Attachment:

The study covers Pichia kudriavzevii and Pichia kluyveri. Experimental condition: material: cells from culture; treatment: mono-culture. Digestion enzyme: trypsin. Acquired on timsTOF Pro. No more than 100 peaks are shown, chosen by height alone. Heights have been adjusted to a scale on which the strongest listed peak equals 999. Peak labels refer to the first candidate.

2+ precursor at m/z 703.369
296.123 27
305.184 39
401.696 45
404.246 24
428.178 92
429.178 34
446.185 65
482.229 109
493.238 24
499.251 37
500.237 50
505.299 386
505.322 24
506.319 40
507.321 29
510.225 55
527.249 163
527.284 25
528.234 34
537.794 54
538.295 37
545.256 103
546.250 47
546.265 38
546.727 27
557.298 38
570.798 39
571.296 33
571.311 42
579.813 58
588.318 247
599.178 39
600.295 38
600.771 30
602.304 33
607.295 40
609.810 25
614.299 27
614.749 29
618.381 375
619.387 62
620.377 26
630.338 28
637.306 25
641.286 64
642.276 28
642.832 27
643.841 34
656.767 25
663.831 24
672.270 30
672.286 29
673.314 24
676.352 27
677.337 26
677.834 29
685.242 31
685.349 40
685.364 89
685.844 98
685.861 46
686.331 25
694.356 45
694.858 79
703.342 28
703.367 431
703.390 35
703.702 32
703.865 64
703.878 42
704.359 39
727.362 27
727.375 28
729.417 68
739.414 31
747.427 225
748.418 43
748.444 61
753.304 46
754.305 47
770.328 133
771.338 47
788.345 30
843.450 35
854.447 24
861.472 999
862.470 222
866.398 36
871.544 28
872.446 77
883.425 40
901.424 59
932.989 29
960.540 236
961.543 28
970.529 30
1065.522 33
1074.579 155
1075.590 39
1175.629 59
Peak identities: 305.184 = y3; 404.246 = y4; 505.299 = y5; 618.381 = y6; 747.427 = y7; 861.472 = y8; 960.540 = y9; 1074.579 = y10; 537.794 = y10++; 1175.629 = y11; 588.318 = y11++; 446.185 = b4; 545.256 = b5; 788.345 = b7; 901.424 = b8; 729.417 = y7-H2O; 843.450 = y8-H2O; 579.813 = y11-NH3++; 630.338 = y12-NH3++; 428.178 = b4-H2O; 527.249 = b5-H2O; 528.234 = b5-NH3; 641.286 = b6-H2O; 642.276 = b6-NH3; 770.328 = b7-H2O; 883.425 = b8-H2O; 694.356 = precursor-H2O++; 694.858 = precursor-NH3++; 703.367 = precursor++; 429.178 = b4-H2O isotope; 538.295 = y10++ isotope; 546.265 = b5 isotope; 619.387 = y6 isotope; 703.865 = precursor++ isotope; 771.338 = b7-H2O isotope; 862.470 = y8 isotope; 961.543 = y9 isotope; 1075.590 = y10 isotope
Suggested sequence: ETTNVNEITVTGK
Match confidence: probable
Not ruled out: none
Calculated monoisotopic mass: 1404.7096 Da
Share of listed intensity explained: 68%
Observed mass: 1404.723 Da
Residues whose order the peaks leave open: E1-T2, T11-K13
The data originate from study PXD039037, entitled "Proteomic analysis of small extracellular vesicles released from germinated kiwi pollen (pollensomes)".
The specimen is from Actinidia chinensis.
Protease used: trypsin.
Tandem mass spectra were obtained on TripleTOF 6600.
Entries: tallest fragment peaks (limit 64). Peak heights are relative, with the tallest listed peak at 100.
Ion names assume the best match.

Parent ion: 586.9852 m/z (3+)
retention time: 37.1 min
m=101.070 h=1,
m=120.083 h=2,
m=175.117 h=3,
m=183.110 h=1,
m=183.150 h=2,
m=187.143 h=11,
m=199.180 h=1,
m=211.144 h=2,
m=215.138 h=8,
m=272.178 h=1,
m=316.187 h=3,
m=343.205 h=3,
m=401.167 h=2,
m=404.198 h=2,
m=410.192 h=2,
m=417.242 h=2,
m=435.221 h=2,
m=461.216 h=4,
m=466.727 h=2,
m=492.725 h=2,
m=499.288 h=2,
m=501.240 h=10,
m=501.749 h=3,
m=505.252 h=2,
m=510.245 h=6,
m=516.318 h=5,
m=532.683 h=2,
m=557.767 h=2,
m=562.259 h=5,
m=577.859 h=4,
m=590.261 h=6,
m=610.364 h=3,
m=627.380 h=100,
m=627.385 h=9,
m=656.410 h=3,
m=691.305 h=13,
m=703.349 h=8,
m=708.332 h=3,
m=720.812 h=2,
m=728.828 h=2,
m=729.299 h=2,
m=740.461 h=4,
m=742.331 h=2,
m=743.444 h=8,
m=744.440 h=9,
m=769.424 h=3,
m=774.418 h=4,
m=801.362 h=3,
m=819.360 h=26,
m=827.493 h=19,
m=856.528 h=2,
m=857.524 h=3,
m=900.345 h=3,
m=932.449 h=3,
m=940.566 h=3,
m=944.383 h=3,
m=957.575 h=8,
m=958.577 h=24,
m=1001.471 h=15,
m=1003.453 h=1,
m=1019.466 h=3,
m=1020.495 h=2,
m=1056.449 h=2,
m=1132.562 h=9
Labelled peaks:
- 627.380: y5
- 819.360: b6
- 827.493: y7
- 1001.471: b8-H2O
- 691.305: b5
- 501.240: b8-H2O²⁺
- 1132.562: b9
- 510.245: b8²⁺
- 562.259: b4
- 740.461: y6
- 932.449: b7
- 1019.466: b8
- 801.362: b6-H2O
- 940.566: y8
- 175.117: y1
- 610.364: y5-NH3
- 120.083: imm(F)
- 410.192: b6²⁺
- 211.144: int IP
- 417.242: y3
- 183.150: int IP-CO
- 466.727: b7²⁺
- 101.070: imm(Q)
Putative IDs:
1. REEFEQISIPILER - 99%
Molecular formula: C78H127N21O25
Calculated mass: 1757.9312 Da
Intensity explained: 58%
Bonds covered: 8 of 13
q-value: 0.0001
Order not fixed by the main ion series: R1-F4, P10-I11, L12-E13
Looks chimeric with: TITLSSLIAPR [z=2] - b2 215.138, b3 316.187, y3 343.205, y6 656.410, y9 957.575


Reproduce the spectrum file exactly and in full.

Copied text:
The study covers Pichia kudriavzevii and Pichia kluyveri. Experimental condition: material: cells from culture; treatment: mono-culture. Digestion enzyme: trypsin. Acquired on timsTOF Pro. No more than 100 peaks are shown, chosen by height alone. Heights have been adjusted to a scale on which the strongest listed peak equals 999. Peak labels refer to the first candidate.

2+ precursor at m/z 703.369
296.123 27
305.184 39
401.696 45
404.246 24
428.178 92
429.178 34
446.185 65
482.229 109
493.238 24
499.251 37
500.237 50
505.299 386
505.322 24
506.319 40
507.321 29
510.225 55
527.249 163
527.284 25
528.234 34
537.794 54
538.295 37
545.256 103
546.250 47
546.265 38
546.727 27
557.298 38
570.798 39
571.296 33
571.311 42
579.813 58
588.318 247
599.178 39
600.295 38
600.771 30
602.304 33
607.295 40
609.810 25
614.299 27
614.749 29
618.381 375
619.387 62
620.377 26
630.338 28
637.306 25
641.286 64
642.276 28
642.832 27
643.841 34
656.767 25
663.831 24
672.270 30
672.286 29
673.314 24
676.352 27
677.337 26
677.834 29
685.242 31
685.349 40
685.364 89
685.844 98
685.861 46
686.331 25
694.356 45
694.858 79
703.342 28
703.367 431
703.390 35
703.702 32
703.865 64
703.878 42
704.359 39
727.362 27
727.375 28
729.417 68
739.414 31
747.427 225
748.418 43
748.444 61
753.304 46
754.305 47
770.328 133
771.338 47
788.345 30
843.450 35
854.447 24
861.472 999
862.470 222
866.398 36
871.544 28
872.446 77
883.425 40
901.424 59
932.989 29
960.540 236
961.543 28
970.529 30
1065.522 33
1074.579 155
1075.590 39
1175.629 59
Peak identities: 305.184 = y3; 404.246 = y4; 505.299 = y5; 618.381 = y6; 747.427 = y7; 861.472 = y8; 960.540 = y9; 1074.579 = y10; 537.794 = y10++; 1175.629 = y11; 588.318 = y11++; 446.185 = b4; 545.256 = b5; 788.345 = b7; 901.424 = b8; 729.417 = y7-H2O; 843.450 = y8-H2O; 579.813 = y11-NH3++; 630.338 = y12-NH3++; 428.178 = b4-H2O; 527.249 = b5-H2O; 528.234 = b5-NH3; 641.286 = b6-H2O; 642.276 = b6-NH3; 770.328 = b7-H2O; 883.425 = b8-H2O; 694.356 = precursor-H2O++; 694.858 = precursor-NH3++; 703.367 = precursor++; 429.178 = b4-H2O isotope; 538.295 = y10++ isotope; 546.265 = b5 isotope; 619.387 = y6 isotope; 703.865 = precursor++ isotope; 771.338 = b7-H2O isotope; 862.470 = y8 isotope; 961.543 = y9 isotope; 1075.590 = y10 isotope
Suggested sequence: ETTNVNEITVTGK
Match confidence: probable
Not ruled out: none
Calculated monoisotopic mass: 1404.7096 Da
Share of listed intensity explained: 68%
Observed mass: 1404.723 Da
Residues whose order the peaks leave open: E1-T2, T11-K13
The data originate from study PXD039037, entitled "Proteomic analysis of small extracellular vesicles released from germinated kiwi pollen (pollensomes)".
The specimen is from Actinidia chinensis.
Protease used: trypsin.
Tandem mass spectra were obtained on TripleTOF 6600.
Entries: tallest fragment peaks (limit 64). Peak heights are relative, with the tallest listed peak at 100.
Ion names assume the best match.

Parent ion: 586.9852 m/z (3+)
retention time: 37.1 min
m=101.070 h=1,
m=120.083 h=2,
m=175.117 h=3,
m=183.110 h=1,
m=183.150 h=2,
m=187.143 h=11,
m=199.180 h=1,
m=211.144 h=2,
m=215.138 h=8,
m=272.178 h=1,
m=316.187 h=3,
m=343.205 h=3,
m=401.167 h=2,
m=404.198 h=2,
m=410.192 h=2,
m=417.242 h=2,
m=435.221 h=2,
m=461.216 h=4,
m=466.727 h=2,
m=492.725 h=2,
m=499.288 h=2,
m=501.240 h=10,
m=501.749 h=3,
m=505.252 h=2,
m=510.245 h=6,
m=516.318 h=5,
m=532.683 h=2,
m=557.767 h=2,
m=562.259 h=5,
m=577.859 h=4,
m=590.261 h=6,
m=610.364 h=3,
m=627.380 h=100,
m=627.385 h=9,
m=656.410 h=3,
m=691.305 h=13,
m=703.349 h=8,
m=708.332 h=3,
m=720.812 h=2,
m=728.828 h=2,
m=729.299 h=2,
m=740.461 h=4,
m=742.331 h=2,
m=743.444 h=8,
m=744.440 h=9,
m=769.424 h=3,
m=774.418 h=4,
m=801.362 h=3,
m=819.360 h=26,
m=827.493 h=19,
m=856.528 h=2,
m=857.524 h=3,
m=900.345 h=3,
m=932.449 h=3,
m=940.566 h=3,
m=944.383 h=3,
m=957.575 h=8,
m=958.577 h=24,
m=1001.471 h=15,
m=1003.453 h=1,
m=1019.466 h=3,
m=1020.495 h=2,
m=1056.449 h=2,
m=1132.562 h=9
Labelled peaks:
- 627.380: y5
- 819.360: b6
- 827.493: y7
- 1001.471: b8-H2O
- 691.305: b5
- 501.240: b8-H2O²⁺
- 1132.562: b9
- 510.245: b8²⁺
- 562.259: b4
- 740.461: y6
- 932.449: b7
- 1019.466: b8
- 801.362: b6-H2O
- 940.566: y8
- 175.117: y1
- 610.364: y5-NH3
- 120.083: imm(F)
- 410.192: b6²⁺
- 211.144: int IP
- 417.242: y3
- 183.150: int IP-CO
- 466.727: b7²⁺
- 101.070: imm(Q)
Putative IDs:
1. REEFEQISIPILER - 99%
Molecular formula: C78H127N21O25
Calculated mass: 1757.9312 Da
Intensity explained: 58%
Bonds covered: 8 of 13
q-value: 0.0001
Order not fixed by the main ion series: R1-F4, P10-I11, L12-E13
Looks chimeric with: TITLSSLIAPR [z=2] - b2 215.138, b3 316.187, y3 343.205, y6 656.410, y9 957.575